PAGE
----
Spaghetti Around the World

For many people, myself included, we go on vacation to get away from it all, or at least to trade in our “all” for someone else’s. To me, the process never seems quite complete, and I was able to figure out why: I keep bringing myself along. When I’m in new exciting places, I still have my same preferences and many previously unidentified expectations.

I discovered this early in my time spent in England with frequent jaunts to the Continent. Knowing that I was going to continue to be myself, I decided to find ways to give my trips more local flavor.

As I previously mentioned, I typically stayed in hostels, both to have company and to spread my travel money. I normally had a couple things I really wanted to do in each city I visited, and the rest of the time was free to explore.

Another benefit of hostels is that they all provided continental breakfasts, which would keep me going for a while. Not caring to eat around cigarette smoke, I normally would stop at a street vendor for lunch. I always chose the ones frequented by people in business attire, and I was never disappointed.

Street Food Vendor

For dinner, I would normally pop into a corner market and pick something traditional, at least for the first night: In France, it was a petite baguette and some Camembert;  in Milan, it was a ready to eat meal filled with fabulous greens and carrots; and in Stockholm, I went to a very busy pizzeria and ordered the veggie option – which had corn on it and was remarkably good!

One thing I learned is that if you want to eat on the cheap, make spaghetti in the hostel kitchen.

Spaghetti
Gotosira generously allowed me to use this flickr photo.

I’ve eaten spaghetti in nearly every country in Western Europe. While it might sound pedestrian, I was so surprised at how different the jarred sauces in each country taste. None was as sweet as the American varieties. Some were a bit spicy (then again I’m a heat wimp), others tasted remarkably fresh and quite strongly of tomatoes, and others had seasonings I couldn’t quite place but thoroughly enjoyed. With each stop, I so looked forward to this bit of local color.

Do you have a go-to meal that you like to compare when you travel? or Have you ever wished you could leave yourself behind and experience things through the eyes of people who live there?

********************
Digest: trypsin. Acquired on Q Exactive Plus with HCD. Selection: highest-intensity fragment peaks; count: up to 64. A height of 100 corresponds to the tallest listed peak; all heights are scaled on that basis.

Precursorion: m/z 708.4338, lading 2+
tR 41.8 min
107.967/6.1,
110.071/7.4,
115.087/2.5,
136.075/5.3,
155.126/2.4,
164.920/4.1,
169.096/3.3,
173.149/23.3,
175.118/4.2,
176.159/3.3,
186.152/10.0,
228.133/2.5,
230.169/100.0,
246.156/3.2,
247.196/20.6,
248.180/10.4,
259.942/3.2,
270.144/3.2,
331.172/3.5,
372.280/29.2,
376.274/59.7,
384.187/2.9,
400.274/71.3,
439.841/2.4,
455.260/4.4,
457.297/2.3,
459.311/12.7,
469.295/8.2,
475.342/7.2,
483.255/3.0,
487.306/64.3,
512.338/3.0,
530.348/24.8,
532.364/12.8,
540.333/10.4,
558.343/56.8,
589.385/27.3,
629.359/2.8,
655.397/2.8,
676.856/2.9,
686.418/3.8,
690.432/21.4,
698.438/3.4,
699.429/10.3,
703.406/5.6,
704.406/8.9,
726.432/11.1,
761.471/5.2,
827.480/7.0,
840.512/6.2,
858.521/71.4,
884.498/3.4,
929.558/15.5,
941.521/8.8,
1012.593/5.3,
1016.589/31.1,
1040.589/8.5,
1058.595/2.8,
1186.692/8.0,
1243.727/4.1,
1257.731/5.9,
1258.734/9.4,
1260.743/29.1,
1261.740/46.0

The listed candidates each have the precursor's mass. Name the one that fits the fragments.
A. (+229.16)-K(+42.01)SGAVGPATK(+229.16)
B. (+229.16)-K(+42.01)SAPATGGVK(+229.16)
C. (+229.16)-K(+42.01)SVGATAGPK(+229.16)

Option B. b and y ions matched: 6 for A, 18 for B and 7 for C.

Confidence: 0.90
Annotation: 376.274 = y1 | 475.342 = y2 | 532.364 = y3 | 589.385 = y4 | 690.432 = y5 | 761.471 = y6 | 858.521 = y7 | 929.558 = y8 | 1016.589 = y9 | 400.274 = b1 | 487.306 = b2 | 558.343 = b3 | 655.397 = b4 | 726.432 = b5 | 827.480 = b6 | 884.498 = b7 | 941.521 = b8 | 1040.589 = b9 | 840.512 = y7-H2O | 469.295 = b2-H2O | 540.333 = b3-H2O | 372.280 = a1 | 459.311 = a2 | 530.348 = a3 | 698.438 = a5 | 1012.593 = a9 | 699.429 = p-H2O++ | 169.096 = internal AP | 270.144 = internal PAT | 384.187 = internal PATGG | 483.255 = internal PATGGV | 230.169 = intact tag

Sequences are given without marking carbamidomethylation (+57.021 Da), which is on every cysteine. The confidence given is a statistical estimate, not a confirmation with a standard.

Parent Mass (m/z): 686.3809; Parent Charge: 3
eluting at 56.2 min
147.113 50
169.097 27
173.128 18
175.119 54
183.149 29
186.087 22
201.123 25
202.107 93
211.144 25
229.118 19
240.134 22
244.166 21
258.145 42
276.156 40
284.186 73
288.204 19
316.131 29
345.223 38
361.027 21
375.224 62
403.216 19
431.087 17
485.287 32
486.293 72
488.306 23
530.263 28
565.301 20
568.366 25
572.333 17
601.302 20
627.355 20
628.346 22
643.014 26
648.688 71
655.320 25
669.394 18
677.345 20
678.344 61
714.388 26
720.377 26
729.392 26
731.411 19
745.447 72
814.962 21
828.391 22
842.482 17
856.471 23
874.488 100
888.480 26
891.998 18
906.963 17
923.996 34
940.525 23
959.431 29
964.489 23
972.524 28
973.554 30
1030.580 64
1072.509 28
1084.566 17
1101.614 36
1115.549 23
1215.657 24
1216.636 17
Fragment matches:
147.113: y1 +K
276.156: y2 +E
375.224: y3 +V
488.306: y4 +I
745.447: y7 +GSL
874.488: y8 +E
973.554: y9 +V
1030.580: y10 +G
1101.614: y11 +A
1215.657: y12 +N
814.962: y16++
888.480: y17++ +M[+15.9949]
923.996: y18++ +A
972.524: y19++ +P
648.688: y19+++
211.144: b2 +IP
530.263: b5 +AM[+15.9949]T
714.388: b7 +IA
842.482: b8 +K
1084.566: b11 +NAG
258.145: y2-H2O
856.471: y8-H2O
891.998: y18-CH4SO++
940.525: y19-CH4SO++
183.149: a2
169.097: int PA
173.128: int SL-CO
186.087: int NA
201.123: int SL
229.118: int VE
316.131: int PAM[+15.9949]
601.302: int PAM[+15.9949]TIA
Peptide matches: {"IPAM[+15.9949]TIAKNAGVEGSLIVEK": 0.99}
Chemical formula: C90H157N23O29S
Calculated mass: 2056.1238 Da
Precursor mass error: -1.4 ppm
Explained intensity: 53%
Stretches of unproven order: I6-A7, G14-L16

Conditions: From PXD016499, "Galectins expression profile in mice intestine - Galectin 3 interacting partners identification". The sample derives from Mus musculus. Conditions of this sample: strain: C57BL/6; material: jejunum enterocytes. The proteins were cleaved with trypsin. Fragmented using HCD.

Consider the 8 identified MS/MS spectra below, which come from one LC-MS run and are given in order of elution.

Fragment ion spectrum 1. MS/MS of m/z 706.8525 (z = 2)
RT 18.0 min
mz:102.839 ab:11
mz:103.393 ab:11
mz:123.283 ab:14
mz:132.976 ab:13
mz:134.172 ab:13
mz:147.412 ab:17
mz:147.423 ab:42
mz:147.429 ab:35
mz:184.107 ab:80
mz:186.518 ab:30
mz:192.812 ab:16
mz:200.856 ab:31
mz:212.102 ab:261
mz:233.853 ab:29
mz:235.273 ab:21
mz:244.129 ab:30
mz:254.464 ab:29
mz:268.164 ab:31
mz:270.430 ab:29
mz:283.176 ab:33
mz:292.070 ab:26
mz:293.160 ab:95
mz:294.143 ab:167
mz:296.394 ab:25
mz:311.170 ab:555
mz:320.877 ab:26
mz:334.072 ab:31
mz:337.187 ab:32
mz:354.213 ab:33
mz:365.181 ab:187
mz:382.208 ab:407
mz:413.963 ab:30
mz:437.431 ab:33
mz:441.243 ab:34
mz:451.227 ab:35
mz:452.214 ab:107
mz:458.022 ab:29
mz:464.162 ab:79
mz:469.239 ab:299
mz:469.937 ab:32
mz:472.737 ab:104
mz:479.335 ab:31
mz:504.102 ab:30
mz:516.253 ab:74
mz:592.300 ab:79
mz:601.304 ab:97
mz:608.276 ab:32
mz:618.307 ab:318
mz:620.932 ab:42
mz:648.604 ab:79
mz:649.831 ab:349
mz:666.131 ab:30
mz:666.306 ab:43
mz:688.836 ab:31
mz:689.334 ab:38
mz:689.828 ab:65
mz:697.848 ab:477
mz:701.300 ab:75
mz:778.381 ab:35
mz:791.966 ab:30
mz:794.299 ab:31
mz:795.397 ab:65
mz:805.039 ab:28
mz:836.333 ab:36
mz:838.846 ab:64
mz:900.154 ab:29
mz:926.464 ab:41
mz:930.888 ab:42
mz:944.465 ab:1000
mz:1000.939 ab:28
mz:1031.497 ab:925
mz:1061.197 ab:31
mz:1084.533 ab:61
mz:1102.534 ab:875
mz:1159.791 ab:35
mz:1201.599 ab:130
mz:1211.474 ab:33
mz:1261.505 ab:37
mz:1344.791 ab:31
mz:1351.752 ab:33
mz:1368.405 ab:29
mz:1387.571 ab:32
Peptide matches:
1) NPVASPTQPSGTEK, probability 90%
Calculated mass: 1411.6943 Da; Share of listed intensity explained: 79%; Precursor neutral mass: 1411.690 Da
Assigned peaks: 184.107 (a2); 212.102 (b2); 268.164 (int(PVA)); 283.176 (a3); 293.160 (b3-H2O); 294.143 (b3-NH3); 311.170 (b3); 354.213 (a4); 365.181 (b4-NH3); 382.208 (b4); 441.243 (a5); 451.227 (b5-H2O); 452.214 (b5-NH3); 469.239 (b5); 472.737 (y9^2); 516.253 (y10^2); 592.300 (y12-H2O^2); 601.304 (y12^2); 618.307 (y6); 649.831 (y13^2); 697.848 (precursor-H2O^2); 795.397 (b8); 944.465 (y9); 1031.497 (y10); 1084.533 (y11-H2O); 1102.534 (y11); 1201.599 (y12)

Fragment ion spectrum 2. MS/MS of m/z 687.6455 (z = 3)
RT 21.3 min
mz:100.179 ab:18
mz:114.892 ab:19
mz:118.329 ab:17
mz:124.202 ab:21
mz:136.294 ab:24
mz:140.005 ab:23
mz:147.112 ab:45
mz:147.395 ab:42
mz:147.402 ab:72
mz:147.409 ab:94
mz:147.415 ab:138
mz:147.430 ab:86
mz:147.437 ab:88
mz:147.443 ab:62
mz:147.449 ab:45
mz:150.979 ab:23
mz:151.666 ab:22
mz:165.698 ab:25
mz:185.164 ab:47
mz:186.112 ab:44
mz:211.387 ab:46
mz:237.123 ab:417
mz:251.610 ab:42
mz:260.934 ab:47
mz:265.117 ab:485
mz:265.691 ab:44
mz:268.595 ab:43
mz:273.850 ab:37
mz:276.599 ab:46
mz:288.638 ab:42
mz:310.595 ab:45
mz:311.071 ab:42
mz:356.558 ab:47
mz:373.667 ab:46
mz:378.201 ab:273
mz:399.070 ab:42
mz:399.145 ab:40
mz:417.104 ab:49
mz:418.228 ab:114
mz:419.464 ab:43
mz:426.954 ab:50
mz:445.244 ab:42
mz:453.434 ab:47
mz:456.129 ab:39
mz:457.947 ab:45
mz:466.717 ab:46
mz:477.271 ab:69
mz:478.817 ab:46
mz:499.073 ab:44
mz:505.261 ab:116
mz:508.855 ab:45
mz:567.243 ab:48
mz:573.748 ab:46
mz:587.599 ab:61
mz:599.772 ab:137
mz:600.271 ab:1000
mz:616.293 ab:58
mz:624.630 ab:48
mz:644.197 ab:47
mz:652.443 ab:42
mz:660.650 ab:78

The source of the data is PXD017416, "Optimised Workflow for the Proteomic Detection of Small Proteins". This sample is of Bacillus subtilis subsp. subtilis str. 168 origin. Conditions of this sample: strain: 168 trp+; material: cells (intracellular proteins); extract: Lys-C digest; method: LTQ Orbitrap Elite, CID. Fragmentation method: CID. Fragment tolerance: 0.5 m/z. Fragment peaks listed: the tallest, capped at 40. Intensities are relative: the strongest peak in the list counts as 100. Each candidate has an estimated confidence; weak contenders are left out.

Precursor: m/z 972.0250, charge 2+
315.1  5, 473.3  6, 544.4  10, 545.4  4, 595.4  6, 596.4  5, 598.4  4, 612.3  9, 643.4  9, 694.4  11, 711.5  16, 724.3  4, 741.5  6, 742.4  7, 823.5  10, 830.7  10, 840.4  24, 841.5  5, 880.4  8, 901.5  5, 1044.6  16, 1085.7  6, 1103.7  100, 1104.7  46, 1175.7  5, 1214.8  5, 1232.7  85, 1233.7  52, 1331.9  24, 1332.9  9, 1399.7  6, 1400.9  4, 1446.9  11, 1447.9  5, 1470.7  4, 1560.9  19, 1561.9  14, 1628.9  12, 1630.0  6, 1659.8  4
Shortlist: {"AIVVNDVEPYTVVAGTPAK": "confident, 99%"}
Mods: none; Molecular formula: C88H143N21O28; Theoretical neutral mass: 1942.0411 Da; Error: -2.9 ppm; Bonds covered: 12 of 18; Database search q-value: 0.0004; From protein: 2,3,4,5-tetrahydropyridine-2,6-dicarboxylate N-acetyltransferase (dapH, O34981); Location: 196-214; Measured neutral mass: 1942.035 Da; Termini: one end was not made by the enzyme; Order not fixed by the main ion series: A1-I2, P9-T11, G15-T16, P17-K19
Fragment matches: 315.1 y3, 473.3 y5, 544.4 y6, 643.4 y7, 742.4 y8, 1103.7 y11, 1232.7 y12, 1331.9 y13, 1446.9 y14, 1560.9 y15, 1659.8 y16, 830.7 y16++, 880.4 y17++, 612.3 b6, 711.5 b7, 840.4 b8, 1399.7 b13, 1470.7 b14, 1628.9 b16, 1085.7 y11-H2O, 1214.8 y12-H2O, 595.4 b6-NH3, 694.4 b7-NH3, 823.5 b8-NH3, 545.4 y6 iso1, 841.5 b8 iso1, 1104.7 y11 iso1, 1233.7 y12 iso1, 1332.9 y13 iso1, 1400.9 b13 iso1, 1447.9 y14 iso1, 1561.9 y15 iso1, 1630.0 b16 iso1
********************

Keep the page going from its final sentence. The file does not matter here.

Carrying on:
4 thoughts on “Spaghetti Around the World”

  1. When I was in France I did the baguette and cheese meal too. I did that to save money. France isn’t cheap after all.

    I don’t really have a go-to meal as far as eating cheaply goes. I’ve only eaten spaghetti a few times while traveling. The last time was in Morocco and it was a huge treat. Food there is redundant with very little selection. So that spaghetti meal tasted extra good to me just for the reason of variety.

    I do have a type of cuisine I like to try in every country I go. A friend of mine and I made it a thing where we eat Indian food wherever we go. So I had it all over Asia. Now I try and have it in every country I go. Which is tough because not every country has an Indian restaurant.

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    1. What an interesting cuisine type to try. What differences have you noticed? I found very few dishes on Indian menus in both the US and UK.

      I would have thought that Moroccan food would have been quite tasty, with variety. Then again, when I think of Moroccan food, it is always the exact same spices. I can see how spaghetti would be quite a treat after that flavor palate.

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  2. Coffee is something I like to compare when I travel.

    And your spaghetti experience reminds me of eating tacos in Mexico. Nothing like the “tacos” we eat in the states. They got it all wrong – don’t they know how to make Mexican food? hee-hee

    actually they were really good – just not the Taco Bell, or Taco Time variety.

    Same with “Chinese” food in Singapore. You’d never think they were anything from the same continent.

    That’s another great thing about travel – one gets to see how the ethnic food we eat is so Americanized. Usually, like you discovered, our variety is sweeter, or as I’ve often found, saltier.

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    1. Although I am not a coffee drinker, I can see how it would be an interesting testing ground in your journeys.

      LOL: “don’t they know how to make Mexican food?” How funny! I had Mexican food one night in Northern Scotland. It wasn’t bad, it just wasn’t anything like what I’ve had south of the border. Also, when I was at an all inclusive club in Cancun that catered to Americans, their “Mexican” food we like “On the Border” or “El Toritos” here. I laughed at our authentic cuisine.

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